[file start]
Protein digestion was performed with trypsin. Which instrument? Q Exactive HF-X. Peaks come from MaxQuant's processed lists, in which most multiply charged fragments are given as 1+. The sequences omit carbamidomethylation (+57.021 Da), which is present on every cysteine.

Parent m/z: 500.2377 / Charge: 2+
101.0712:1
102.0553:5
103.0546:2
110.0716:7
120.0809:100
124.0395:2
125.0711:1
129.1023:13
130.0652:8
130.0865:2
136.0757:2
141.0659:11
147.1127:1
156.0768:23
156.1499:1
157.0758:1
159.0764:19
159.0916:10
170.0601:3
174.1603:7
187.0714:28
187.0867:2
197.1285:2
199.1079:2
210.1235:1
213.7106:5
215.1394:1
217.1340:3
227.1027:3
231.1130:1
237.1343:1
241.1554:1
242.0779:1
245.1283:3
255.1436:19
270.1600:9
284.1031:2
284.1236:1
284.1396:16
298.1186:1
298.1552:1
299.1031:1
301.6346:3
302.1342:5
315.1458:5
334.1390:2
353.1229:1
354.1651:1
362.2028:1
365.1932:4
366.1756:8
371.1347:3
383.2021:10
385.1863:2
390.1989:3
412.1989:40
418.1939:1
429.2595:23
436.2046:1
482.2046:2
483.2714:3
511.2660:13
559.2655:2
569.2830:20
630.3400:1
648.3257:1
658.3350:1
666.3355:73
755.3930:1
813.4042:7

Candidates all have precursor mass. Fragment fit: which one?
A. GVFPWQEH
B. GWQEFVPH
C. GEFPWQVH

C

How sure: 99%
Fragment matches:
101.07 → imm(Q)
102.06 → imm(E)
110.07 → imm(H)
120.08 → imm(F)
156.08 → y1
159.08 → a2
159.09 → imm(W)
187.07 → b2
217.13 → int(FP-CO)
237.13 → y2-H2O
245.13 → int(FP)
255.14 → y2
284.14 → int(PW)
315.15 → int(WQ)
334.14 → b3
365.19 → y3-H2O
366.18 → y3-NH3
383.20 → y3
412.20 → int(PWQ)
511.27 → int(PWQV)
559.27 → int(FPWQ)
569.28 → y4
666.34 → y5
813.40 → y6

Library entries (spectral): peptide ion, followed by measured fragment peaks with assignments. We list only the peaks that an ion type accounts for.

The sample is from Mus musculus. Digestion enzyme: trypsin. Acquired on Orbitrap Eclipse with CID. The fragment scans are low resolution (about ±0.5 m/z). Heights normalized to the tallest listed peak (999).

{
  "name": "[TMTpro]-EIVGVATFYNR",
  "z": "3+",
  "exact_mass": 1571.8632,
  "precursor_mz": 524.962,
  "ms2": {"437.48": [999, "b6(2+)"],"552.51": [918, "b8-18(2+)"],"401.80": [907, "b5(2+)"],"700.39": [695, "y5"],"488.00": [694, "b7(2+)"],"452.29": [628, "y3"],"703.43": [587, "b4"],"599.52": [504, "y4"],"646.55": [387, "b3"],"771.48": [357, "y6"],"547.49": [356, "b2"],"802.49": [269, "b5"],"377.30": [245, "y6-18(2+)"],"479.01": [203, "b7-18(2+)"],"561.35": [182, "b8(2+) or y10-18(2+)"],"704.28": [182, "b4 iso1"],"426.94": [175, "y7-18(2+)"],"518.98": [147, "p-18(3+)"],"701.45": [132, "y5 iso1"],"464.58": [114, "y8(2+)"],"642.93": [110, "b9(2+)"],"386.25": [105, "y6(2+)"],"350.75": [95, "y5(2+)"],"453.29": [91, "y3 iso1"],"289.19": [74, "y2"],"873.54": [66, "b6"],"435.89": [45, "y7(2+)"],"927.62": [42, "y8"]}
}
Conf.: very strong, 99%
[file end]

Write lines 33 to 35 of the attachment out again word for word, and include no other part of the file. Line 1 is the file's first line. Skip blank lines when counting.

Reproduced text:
237.1343:1
241.1554:1
242.0779:1